Shakespeare's The Comedy of Errors: Summary & Analysis

Instructor: Meredith Spies

Meredith has studied literature and literary analysis, holding a master's degree in liberal arts with a focus on depictions of femininity vs masculinity in literature and art.

This lesson is a summary of one of Shakespeare's earliest plays, ''The Comedy of Errors.'' It also includes a brief analysis of the major themes of the work and the style of the play itself.

About The Comedy of Errors

The Comedy of Errors is one of Shakespeare's shortest and fastest-paced plays, relying heavily on slapstick, puns, and wordplay for the humor. Mistaken identity is the driving plot point of the play and is the foundation for most of the play's humor and wordplay. The Comedy of Errors is considered a farce, which is a play that relies on impossible situations, outlandish humor and buffoonery to drive the plot.

Plot Summary

Syracuse and Ephesus are two ancient Greek cities that have a strong, deep rivalry. Citizens of either city are forbidden to travel between the two for any reason. A citizen of one city found in the other is automatically sentenced to death. Egeon, a merchant from Syracuse, is found in Ephesus and is brought before Solinus, the Duke, where he pleads for his life.

Many years ago, Egeon and his wife, Amelia, were shipwrecked while with their identical twin sons, both named Antipholus, and a pair of identical twin slaves, both named Dromio. After the wreck, Egeon found himself with one son and one slave, his wife and the other son and other slave missing. When Antipholus of Syracuse (the son who remained with Egeon) had come of age, he allowed him to go look for his missing family.

After five years with no word, Egeon had set out to find Antipholus of Syracuse, following him as far as Ephesus before getting arrested. Solinus is moved by the story and gives him till sundown to produce a ransom of 1000 marks, otherwise his execution stands.

Antipholus of Syracuse and Dromio of Syracuse arrive in Ephesus while Egeon is with the duke. They are almost immediately confused for Antipholus of Ephesus (Antipholus S.'s twin and a very prominent citizen of Ephesus) and his slave, Dromio of Ephesus. Even Antipholus E.'s wife, Adriana, thinks they are Antipholus and Dromio E. and drags them home for dinner. Adriana and her sister Luciana are so confused by Antipholus S's behavior, thinking he is 'their' Antipholus,that they think he is mad. Antipholus S. and Dromio S. leave before Adriana is able to stop them, taking with them a gold necklace, which was dropped off by a goldsmith during dinner, that was meant for Antipholus E.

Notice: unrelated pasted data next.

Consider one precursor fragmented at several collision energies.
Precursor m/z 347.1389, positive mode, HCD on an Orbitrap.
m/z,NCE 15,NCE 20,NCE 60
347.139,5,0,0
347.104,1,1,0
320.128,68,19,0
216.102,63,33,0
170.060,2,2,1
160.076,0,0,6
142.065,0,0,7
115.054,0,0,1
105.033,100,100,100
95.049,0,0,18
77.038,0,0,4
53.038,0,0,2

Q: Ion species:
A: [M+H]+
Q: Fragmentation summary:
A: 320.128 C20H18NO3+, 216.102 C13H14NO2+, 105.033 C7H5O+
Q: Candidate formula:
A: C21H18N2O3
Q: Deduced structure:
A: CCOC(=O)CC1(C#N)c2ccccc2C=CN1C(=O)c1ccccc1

Antipholus of Ephesus and Dromio of Ephesus are confronted by the goldsmith in the marketplace later that day, accused of owing him money. When Antipholus E. denies it, the goldsmith has him arrested. Everyone thinks Antipholus E. has gone mad, especially Adriana and Luciana. Antipholus E. and Dromio E. end up restrained, back in Antipholus E.'s house.

While out in the city, Adriana sees Antipholus S. and Dromio S., and thinks her husband and his slave have escaped. They run from her and hide in a nearby priory, seeking sanctuary from the law within the walls of a holy place. The abbess in charge refuses to release them, no matter how much Adriana begs.

Antipholus E. and his slave do escape while Adriana is in the city, and they go looking for her, accusing her of witchcraft and meaning to do her harm, sure she is behind the confusion somehow. They find her as she is begging the abbess to let the men come out. Before they can do her harm, however, Solinus rides up, taking Egeon, who has been unable to raise his ransom, to his death. Adriana begs Solinus to help her, and soon everyone is telling him their stories.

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